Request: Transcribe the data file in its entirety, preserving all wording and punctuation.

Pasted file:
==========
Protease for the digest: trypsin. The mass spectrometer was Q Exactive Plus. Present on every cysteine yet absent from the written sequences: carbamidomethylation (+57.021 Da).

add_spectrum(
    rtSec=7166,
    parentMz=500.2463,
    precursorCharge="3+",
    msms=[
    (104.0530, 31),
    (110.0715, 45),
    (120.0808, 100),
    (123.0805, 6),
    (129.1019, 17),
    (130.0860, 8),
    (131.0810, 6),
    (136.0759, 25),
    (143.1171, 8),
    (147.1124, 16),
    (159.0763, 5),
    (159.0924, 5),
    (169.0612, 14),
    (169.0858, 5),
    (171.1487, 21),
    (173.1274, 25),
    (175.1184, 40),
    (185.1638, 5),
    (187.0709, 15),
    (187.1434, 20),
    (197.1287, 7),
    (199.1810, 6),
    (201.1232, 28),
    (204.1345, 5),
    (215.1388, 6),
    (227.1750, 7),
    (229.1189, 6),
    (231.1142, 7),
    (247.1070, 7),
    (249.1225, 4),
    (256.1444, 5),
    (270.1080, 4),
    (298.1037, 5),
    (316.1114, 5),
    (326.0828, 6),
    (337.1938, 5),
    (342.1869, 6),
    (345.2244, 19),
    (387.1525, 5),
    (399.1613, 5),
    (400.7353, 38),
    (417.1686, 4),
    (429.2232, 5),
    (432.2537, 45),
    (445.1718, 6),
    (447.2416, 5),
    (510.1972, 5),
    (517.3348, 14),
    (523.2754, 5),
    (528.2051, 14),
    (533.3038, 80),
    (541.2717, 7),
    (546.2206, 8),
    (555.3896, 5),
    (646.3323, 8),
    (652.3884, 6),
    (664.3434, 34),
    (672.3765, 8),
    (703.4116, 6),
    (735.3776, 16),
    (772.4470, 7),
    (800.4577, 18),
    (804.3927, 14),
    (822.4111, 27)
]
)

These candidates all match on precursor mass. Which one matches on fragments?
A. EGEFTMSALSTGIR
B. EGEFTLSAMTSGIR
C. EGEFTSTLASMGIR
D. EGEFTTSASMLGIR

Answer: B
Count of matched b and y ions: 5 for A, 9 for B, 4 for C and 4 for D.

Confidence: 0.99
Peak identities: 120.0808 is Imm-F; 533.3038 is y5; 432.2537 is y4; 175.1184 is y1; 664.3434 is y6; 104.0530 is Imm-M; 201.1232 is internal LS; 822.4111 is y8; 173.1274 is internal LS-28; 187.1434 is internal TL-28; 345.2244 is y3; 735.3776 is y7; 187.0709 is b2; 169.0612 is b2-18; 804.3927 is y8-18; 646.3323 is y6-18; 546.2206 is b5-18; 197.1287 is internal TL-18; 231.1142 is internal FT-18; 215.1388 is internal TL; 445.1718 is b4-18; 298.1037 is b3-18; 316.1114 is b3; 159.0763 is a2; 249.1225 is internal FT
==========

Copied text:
Protease for the digest: trypsin. The mass spectrometer was Q Exactive Plus. Present on every cysteine yet absent from the written sequences: carbamidomethylation (+57.021 Da).

add_spectrum(
    rtSec=7166,
    parentMz=500.2463,
    precursorCharge="3+",
    msms=[
    (104.0530, 31),
    (110.0715, 45),
    (120.0808, 100),
    (123.0805, 6),
    (129.1019, 17),
    (130.0860, 8),
    (131.0810, 6),
    (136.0759, 25),
    (143.1171, 8),
    (147.1124, 16),
    (159.0763, 5),
    (159.0924, 5),
    (169.0612, 14),
    (169.0858, 5),
    (171.1487, 21),
    (173.1274, 25),
    (175.1184, 40),
    (185.1638, 5),
    (187.0709, 15),
    (187.1434, 20),
    (197.1287, 7),
    (199.1810, 6),
    (201.1232, 28),
    (204.1345, 5),
    (215.1388, 6),
    (227.1750, 7),
    (229.1189, 6),
    (231.1142, 7),
    (247.1070, 7),
    (249.1225, 4),
    (256.1444, 5),
    (270.1080, 4),
    (298.1037, 5),
    (316.1114, 5),
    (326.0828, 6),
    (337.1938, 5),
    (342.1869, 6),
    (345.2244, 19),
    (387.1525, 5),
    (399.1613, 5),
    (400.7353, 38),
    (417.1686, 4),
    (429.2232, 5),
    (432.2537, 45),
    (445.1718, 6),
    (447.2416, 5),
    (510.1972, 5),
    (517.3348, 14),
    (523.2754, 5),
    (528.2051, 14),
    (533.3038, 80),
    (541.2717, 7),
    (546.2206, 8),
    (555.3896, 5),
    (646.3323, 8),
    (652.3884, 6),
    (664.3434, 34),
    (672.3765, 8),
    (703.4116, 6),
    (735.3776, 16),
    (772.4470, 7),
    (800.4577, 18),
    (804.3927, 14),
    (822.4111, 27)
]
)

These candidates all match on precursor mass. Which one matches on fragments?
A. EGEFTMSALSTGIR
B. EGEFTLSAMTSGIR
C. EGEFTSTLASMGIR
D. EGEFTTSASMLGIR

Answer: B
Count of matched b and y ions: 5 for A, 9 for B, 4 for C and 4 for D.

Confidence: 0.99
Peak identities: 120.0808 is Imm-F; 533.3038 is y5; 432.2537 is y4; 175.1184 is y1; 664.3434 is y6; 104.0530 is Imm-M; 201.1232 is internal LS; 822.4111 is y8; 173.1274 is internal LS-28; 187.1434 is internal TL-28; 345.2244 is y3; 735.3776 is y7; 187.0709 is b2; 169.0612 is b2-18; 804.3927 is y8-18; 646.3323 is y6-18; 546.2206 is b5-18; 197.1287 is internal TL-18; 231.1142 is internal FT-18; 215.1388 is internal TL; 445.1718 is b4-18; 298.1037 is b3-18; 316.1114 is b3; 159.0763 is a2; 249.1225 is internal FT